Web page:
out what IS doing right -- and what IS doing wrong?

"That is really a big question in itself, Milton. It is easy to
say -- what is true -- that what harms no one in the world cannot
be wrong; and to say that what helps and serves all others --
oneself included -- must be right. But, in the end, everyone has
to decide for himself what his own actions must be, and, often
what would be quite wrong for one person in his place would be
quite right for another in his. So, it can't be the matter of a
DAY, Sunday or any other day, that makes right or wrong, can it?"

"No, I see that, Auntie. But, why does Chester pick out Sunday
to be so 'specially good in?"

"Well, it is supposed by most so-called 'Christian' people that
there was a great Being who made the world in six days, and
rested on the seventh. And so they, too, spent the seventh day
in rest, or rather in worshipping this Being whom they called
God. Believing this, the wickedest people have been known to
cease from their particular sins at twelve o'clock Saturday
night, and return to them again promptly twenty-four hours after,
because of their fear of punishment by 'God,' if they practiced
this sin on the Sabbath!

"But, as a matter of fact, no one Being created our wonderful
earth, out of NOTHING, as some people think. The earth is made
up of myriads of beings of many kinds and degrees; besides, there
are the human beings who people it. And it took all these beings
together millions and billions of years to make the earth as we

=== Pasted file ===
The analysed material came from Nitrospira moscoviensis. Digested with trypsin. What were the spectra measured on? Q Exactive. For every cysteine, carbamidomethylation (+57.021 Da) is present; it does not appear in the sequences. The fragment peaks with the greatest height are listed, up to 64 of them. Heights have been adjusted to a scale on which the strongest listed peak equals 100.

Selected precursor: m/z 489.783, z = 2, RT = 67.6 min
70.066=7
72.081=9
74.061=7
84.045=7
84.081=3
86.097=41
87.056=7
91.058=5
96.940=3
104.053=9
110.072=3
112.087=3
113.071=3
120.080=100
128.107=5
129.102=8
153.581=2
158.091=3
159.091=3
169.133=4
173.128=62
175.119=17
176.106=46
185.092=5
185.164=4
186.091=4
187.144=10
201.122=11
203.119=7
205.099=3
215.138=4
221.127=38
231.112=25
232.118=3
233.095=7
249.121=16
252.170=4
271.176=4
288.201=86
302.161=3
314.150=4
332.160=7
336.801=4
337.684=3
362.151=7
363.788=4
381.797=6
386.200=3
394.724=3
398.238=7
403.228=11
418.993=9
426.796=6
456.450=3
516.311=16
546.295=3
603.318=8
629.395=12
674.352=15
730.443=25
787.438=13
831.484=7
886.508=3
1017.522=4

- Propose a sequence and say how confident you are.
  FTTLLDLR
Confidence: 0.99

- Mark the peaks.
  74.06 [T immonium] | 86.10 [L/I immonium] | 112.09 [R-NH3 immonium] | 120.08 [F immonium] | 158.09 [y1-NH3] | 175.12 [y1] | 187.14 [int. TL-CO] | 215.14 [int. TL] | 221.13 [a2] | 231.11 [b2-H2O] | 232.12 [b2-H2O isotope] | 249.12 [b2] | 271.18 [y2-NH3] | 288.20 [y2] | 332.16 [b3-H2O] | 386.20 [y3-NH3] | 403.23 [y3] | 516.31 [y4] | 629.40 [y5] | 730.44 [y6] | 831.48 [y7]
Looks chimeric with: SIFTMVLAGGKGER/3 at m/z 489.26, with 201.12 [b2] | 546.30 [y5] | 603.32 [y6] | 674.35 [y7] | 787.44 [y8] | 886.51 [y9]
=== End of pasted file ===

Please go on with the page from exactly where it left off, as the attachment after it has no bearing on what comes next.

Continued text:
see it; or, we might say, for the earth to become -- to GROW as
it is. In all these many years of becoming, there were times,
like ours of day and night -- now, when there was much action
going on, as by day, and, following it, a time of EQUAL LENGTH,
like our night, when no action went on. Sabbath means, really, a
period of rest equal to the day of action before it. So, if we
were doing strictly as the Bible indicates, we should work seven
days and rest another seven! The people who worshipped this
'God,' such as Chester's is, simply misunderstood the Bible
story, and felt they were doing after God's example to take the
seventh day for rest and worship. Some day, I must surely tell
you more of how worlds are made, for it is a wonderful story.

"The one day taken for rest out of all the seven, however, is a
great help to all of us. Thousands of people do nothing but
drudge except for that one day. And it is wise to do then things
not done the rest of the week. So, we get a change, and
freshened up for the ordinary daily round of duties. But, any
act, done any day, for the good of all others, is right; while
doing it on Sunday makes it neither more right nor more wrong.
Only, see, when we come back to Chester! If Chester played ball
on Sunday, when he thinks it is wrong, when it would be a cause
of disturbance to his parents who also think it wrong -- why, of
course, he would be doing wrong to play. The same act would not
be wrong for you in your place, because you know it does not
annoy those who are taking care of you, and who even prefer that
you should take that exercise."

"Then God doesn't have the say of what's right or wrong, Auntie?"

"Well, now, you see, we have to know what God is. I said each
one must decide for himself what is right or wrong. Each one
must think for himself. Each one really IS a Thinker -- a
Perceiver -- looking on all things, yet himself the same
Perceiver, the same one who thinks. That is the only God we can
ever know, who can ever punish us. It's not a God outside. We
ourselves -- those Perceivers -- are really God. We punish
ourselves -- we reward ourselves -- whether we realize it or not
-- and we cannot escape either the reward or the punishment.
Especially must we never forget that it's the same God in every
person we know or meet or hear of."

"But is it always there, Aunt Eleanor? Did I have it when I was a
baby, and will I have it next year just the same as now?"

"It IS always and always, dear. You don't have it, because it's
really what you ARE. Aren't you Milton, just the same now that
you were when you were a baby? And next year, you won't be anyone